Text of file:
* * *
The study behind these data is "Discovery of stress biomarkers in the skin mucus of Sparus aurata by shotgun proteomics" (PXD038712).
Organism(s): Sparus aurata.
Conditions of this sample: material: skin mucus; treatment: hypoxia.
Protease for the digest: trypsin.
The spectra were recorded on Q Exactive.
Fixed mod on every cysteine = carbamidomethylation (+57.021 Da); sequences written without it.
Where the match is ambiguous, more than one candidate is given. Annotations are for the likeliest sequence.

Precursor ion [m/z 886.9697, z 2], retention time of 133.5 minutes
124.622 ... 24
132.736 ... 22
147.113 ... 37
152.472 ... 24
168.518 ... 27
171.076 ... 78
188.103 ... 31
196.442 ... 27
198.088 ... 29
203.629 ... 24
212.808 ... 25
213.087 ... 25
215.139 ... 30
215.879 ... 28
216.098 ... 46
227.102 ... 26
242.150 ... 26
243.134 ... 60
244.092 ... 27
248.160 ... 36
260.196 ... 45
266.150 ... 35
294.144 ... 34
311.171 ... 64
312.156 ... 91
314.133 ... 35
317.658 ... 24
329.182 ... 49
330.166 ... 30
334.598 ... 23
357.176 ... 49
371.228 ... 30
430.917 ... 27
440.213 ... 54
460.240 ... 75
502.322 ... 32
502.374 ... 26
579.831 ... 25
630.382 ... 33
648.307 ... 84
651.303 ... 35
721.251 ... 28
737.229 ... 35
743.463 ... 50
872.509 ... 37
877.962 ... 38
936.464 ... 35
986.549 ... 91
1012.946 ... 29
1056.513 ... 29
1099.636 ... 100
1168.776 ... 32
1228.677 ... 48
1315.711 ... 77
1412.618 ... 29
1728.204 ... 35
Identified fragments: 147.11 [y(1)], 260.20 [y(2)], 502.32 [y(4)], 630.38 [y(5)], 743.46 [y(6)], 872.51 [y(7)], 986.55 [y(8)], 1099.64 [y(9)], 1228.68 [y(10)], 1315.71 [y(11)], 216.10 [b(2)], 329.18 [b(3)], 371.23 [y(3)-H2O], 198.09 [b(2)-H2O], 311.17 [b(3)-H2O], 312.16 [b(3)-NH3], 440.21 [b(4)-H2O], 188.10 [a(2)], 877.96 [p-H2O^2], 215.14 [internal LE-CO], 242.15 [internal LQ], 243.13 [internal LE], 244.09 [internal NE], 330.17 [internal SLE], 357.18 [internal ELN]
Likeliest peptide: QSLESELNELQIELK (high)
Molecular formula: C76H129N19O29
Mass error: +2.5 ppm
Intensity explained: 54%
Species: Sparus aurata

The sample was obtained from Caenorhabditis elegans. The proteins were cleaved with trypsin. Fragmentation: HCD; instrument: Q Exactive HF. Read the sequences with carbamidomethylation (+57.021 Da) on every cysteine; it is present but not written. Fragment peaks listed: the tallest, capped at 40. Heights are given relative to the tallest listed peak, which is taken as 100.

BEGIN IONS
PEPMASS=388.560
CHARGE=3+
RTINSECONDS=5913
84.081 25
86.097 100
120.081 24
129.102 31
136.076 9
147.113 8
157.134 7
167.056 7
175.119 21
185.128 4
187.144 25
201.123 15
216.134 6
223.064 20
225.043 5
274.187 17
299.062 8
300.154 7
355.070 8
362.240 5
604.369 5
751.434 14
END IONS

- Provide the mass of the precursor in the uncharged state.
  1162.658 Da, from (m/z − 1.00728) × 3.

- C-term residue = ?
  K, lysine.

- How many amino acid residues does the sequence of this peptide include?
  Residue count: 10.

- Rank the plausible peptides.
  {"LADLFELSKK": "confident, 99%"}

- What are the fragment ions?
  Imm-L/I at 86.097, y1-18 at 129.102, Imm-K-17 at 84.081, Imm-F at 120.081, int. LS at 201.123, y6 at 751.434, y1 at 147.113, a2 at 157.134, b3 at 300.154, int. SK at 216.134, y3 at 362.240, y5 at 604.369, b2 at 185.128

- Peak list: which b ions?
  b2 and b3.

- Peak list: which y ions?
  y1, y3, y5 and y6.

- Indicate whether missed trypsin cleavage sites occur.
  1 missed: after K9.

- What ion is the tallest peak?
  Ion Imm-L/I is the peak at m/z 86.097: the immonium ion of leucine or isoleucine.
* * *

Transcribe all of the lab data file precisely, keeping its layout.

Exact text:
The study behind these data is "Discovery of stress biomarkers in the skin mucus of Sparus aurata by shotgun proteomics" (PXD038712).
Organism(s): Sparus aurata.
Conditions of this sample: material: skin mucus; treatment: hypoxia.
Protease for the digest: trypsin.
The spectra were recorded on Q Exactive.
Fixed mod on every cysteine = carbamidomethylation (+57.021 Da); sequences written without it.
Where the match is ambiguous, more than one candidate is given. Annotations are for the likeliest sequence.

Precursor ion [m/z 886.9697, z 2], retention time of 133.5 minutes
124.622 ... 24
132.736 ... 22
147.113 ... 37
152.472 ... 24
168.518 ... 27
171.076 ... 78
188.103 ... 31
196.442 ... 27
198.088 ... 29
203.629 ... 24
212.808 ... 25
213.087 ... 25
215.139 ... 30
215.879 ... 28
216.098 ... 46
227.102 ... 26
242.150 ... 26
243.134 ... 60
244.092 ... 27
248.160 ... 36
260.196 ... 45
266.150 ... 35
294.144 ... 34
311.171 ... 64
312.156 ... 91
314.133 ... 35
317.658 ... 24
329.182 ... 49
330.166 ... 30
334.598 ... 23
357.176 ... 49
371.228 ... 30
430.917 ... 27
440.213 ... 54
460.240 ... 75
502.322 ... 32
502.374 ... 26
579.831 ... 25
630.382 ... 33
648.307 ... 84
651.303 ... 35
721.251 ... 28
737.229 ... 35
743.463 ... 50
872.509 ... 37
877.962 ... 38
936.464 ... 35
986.549 ... 91
1012.946 ... 29
1056.513 ... 29
1099.636 ... 100
1168.776 ... 32
1228.677 ... 48
1315.711 ... 77
1412.618 ... 29
1728.204 ... 35
Identified fragments: 147.11 [y(1)], 260.20 [y(2)], 502.32 [y(4)], 630.38 [y(5)], 743.46 [y(6)], 872.51 [y(7)], 986.55 [y(8)], 1099.64 [y(9)], 1228.68 [y(10)], 1315.71 [y(11)], 216.10 [b(2)], 329.18 [b(3)], 371.23 [y(3)-H2O], 198.09 [b(2)-H2O], 311.17 [b(3)-H2O], 312.16 [b(3)-NH3], 440.21 [b(4)-H2O], 188.10 [a(2)], 877.96 [p-H2O^2], 215.14 [internal LE-CO], 242.15 [internal LQ], 243.13 [internal LE], 244.09 [internal NE], 330.17 [internal SLE], 357.18 [internal ELN]
Likeliest peptide: QSLESELNELQIELK (high)
Molecular formula: C76H129N19O29
Mass error: +2.5 ppm
Intensity explained: 54%
Species: Sparus aurata

The sample was obtained from Caenorhabditis elegans. The proteins were cleaved with trypsin. Fragmentation: HCD; instrument: Q Exactive HF. Read the sequences with carbamidomethylation (+57.021 Da) on every cysteine; it is present but not written. Fragment peaks listed: the tallest, capped at 40. Heights are given relative to the tallest listed peak, which is taken as 100.

BEGIN IONS
PEPMASS=388.560
CHARGE=3+
RTINSECONDS=5913
84.081 25
86.097 100
120.081 24
129.102 31
136.076 9
147.113 8
157.134 7
167.056 7
175.119 21
185.128 4
187.144 25
201.123 15
216.134 6
223.064 20
225.043 5
274.187 17
299.062 8
300.154 7
355.070 8
362.240 5
604.369 5
751.434 14
END IONS

- Provide the mass of the precursor in the uncharged state.
  1162.658 Da, from (m/z − 1.00728) × 3.

- C-term residue = ?
  K, lysine.

- How many amino acid residues does the sequence of this peptide include?
  Residue count: 10.

- Rank the plausible peptides.
  {"LADLFELSKK": "confident, 99%"}

- What are the fragment ions?
  Imm-L/I at 86.097, y1-18 at 129.102, Imm-K-17 at 84.081, Imm-F at 120.081, int. LS at 201.123, y6 at 751.434, y1 at 147.113, a2 at 157.134, b3 at 300.154, int. SK at 216.134, y3 at 362.240, y5 at 604.369, b2 at 185.128

- Peak list: which b ions?
  b2 and b3.

- Peak list: which y ions?
  y1, y3, y5 and y6.

- Indicate whether missed trypsin cleavage sites occur.
  1 missed: after K9.

- What ion is the tallest peak?
  Ion Imm-L/I is the peak at m/z 86.097: the immonium ion of leucine or isoleucine.